http://www.youtube.com/watch?v=ynoiBF7OjkI

it'd end in severe injury, I suspect.

You know a genre writer who doesn't get the props he deserves today? Eric Ambler. Sly characterization, understated, Hitchcock-esque.

Yeah, I've only read a little bit of Ambler, but it's great. I reread 'The Mask of Dimitrios' just recently, actually. The style is surprisingly modern for a 1930s novel.


Posted by: nattarGcM ttaM | Link to this comment | 09- 2-08 12:14 AM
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Chandler was a great user of polysyndeton; he really recognized how affecting it can be and made recourse to it ruthlessly.

"....where's Ruth?...."


Posted by: John Emerson | Link to this comment | 09- 2-08 2:17 AM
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I am, however, drawing a complete blank on coagulants.

QuikClot, son. Learn about it, it'll change your life. One of the most important things to happen in medicine or indeed anywhere in the last ten years.

http://en.wikipedia.org/wiki/QuikClot


Posted by: ajay | Link to this comment | 09- 2-08 3:34 AM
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Two Eskimos sitting in their kayak were chilly, so they lit a fire on board. Not surprisingly, the kayak itself caught fire and sank. Moral of the story: You can't have your kayak and heat it too.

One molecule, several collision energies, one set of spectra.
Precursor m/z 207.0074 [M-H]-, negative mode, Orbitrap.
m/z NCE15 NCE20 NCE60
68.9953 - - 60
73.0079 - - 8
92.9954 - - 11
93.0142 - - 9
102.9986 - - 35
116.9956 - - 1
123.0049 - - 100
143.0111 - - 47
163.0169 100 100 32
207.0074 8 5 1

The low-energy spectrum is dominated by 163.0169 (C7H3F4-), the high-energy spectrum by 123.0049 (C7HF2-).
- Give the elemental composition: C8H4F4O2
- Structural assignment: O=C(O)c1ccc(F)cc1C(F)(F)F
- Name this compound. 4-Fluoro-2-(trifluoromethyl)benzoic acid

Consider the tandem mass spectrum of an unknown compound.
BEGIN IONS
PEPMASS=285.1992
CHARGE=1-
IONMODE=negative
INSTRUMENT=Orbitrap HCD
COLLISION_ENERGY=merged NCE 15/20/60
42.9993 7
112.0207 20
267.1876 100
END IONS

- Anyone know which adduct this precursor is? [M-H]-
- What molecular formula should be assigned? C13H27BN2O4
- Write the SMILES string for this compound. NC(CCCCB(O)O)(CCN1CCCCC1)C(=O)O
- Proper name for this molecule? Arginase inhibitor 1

Posted by: Gaijin Biker | Link to this comment | 09- 2-08 4:33 AM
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87: so you didn't laugh at 87?


Posted by: Sifu Tweety | Link to this comment | 09- 2-08 5:16 AM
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So Palin is a right-wing earnest joke, written in Chandler's "fading light" with 007's sexist cynicism and we're supposed to laugh? Or not-laugh?

Or is Palin right-wing trolling? See Parsimon at comment 38, "The fact that it's hard to tell if it's a joke counts as it's being well done if you consider that a certain type of joke -- a strange and difficult one, admittedly -- precisely trades on the audience's long pause, consideration, disbelief, long pause again, and so on. Sometimes we call this trolling."

Being new to this kind of humor I need guidance.

I won't even bring up the weirdly relevant observation about the next two months being a national interview and the ubiquitous flim-flam hackery of the process.